*This article was taken from our HIPAA Guide. For more information on this topic, download our free HIPAA Guide.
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“Compliance officers need to better understand these risks, and then find ways to convey this information to the executive team.”
Healthcare security gaps often stem from communication issues. It’s common to see executives and practice leads who aren’t listening to their staff about their current state of compliance and security. Decision makers might not understand why it’s critical to supply resources for security, or staff might not understand how to explain their staffing and budget needs to senior management.
These organizations typically need to outsource their security efforts or engage information security consultants to obtain solid security advice because they don’t have in-house knowledge or experience.
Budgets need to place more emphasis on security. I’ve seen large organizations spend hundreds of thousands of dollars on new medical equipment, then balk at an important security tool costing only a few thousand dollars. Some make the argument that equipment saves lives or improves patient well-being, but a breach of the privacy and security of healthcare information can have devastating real-world effects.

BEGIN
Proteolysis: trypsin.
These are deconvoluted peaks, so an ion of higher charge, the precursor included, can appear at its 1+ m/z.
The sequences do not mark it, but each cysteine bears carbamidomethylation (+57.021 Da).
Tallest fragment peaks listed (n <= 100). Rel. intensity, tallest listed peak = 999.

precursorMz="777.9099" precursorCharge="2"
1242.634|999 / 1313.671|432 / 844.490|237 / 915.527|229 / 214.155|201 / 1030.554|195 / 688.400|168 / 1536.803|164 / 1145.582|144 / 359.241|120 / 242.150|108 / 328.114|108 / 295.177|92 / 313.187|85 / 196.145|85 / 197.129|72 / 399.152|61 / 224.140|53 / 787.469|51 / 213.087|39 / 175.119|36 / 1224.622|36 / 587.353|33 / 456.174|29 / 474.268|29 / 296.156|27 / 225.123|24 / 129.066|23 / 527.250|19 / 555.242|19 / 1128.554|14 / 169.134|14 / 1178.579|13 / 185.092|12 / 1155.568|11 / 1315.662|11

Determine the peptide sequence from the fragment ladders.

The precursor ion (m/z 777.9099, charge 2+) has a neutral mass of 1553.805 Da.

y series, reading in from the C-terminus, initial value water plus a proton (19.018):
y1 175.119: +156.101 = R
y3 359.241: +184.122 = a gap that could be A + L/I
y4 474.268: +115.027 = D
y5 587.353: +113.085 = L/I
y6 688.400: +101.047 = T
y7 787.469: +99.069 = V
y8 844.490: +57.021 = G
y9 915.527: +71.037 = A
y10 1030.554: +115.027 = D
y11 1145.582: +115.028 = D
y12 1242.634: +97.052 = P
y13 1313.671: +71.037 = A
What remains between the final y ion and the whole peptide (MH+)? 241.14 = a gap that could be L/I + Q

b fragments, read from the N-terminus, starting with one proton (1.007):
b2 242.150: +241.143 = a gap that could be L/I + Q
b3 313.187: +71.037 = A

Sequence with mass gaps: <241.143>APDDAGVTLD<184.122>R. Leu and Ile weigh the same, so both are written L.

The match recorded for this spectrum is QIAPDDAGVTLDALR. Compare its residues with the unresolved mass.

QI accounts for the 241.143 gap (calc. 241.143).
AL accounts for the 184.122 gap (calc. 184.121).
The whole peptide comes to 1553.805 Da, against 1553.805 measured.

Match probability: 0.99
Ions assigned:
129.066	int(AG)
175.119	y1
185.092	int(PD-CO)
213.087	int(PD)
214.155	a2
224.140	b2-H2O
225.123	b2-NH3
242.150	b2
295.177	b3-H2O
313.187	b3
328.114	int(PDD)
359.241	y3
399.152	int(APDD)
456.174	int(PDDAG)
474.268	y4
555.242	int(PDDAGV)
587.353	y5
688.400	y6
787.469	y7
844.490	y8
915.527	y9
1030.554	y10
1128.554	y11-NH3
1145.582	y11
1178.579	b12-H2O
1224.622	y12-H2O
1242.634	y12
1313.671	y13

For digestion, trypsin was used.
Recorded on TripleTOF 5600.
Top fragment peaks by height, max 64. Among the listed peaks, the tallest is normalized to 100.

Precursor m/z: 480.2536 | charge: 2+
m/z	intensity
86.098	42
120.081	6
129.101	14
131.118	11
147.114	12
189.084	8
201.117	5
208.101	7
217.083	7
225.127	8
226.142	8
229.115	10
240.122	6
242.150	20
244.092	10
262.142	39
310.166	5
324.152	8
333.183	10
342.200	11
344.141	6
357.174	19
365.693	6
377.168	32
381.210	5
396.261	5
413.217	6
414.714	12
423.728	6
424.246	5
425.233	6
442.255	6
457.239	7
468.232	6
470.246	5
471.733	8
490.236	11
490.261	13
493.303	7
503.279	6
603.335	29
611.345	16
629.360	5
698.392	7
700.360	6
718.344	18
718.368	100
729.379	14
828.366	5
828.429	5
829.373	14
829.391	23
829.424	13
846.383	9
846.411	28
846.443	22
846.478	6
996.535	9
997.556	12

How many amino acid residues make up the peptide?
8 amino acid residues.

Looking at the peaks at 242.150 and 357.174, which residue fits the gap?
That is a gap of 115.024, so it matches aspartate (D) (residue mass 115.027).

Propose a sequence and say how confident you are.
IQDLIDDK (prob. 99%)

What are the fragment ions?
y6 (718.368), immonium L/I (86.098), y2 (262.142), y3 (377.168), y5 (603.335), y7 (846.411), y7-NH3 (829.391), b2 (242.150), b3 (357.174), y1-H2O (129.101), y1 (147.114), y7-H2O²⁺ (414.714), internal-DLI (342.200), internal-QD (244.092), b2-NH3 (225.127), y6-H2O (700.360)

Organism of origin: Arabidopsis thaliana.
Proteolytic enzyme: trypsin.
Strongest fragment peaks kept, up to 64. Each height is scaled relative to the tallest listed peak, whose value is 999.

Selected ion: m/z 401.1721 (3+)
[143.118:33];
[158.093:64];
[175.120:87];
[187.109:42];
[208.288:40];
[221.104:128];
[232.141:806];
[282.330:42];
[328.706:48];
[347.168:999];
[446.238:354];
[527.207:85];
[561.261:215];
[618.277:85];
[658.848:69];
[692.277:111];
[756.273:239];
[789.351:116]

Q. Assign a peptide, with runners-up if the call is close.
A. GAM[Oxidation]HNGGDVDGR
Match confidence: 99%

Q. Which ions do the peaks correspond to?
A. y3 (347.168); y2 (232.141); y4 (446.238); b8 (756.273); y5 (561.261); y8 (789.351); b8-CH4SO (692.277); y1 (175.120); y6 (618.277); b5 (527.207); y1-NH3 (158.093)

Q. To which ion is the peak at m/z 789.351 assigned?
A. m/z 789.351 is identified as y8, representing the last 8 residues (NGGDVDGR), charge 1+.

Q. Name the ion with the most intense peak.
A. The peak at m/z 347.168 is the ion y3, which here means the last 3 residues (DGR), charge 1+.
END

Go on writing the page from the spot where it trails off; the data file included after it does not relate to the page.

Stolen information can result in financial or reputation al ruin, on top of whatever health issues a patient might be dealing with. Systems hit by ransomware can mean that lifesaving medical details in a patient’s records aren’t available when needed. Medical devices, if breached, can negatively affect a patient’s healthcare experience or even result in death.
Privacy and security officers need to understand and explain these risks to the executive team. Often, a third party can help add credibility to get executives to commit the appropriate budget and personnel resources to adequately secure PHI.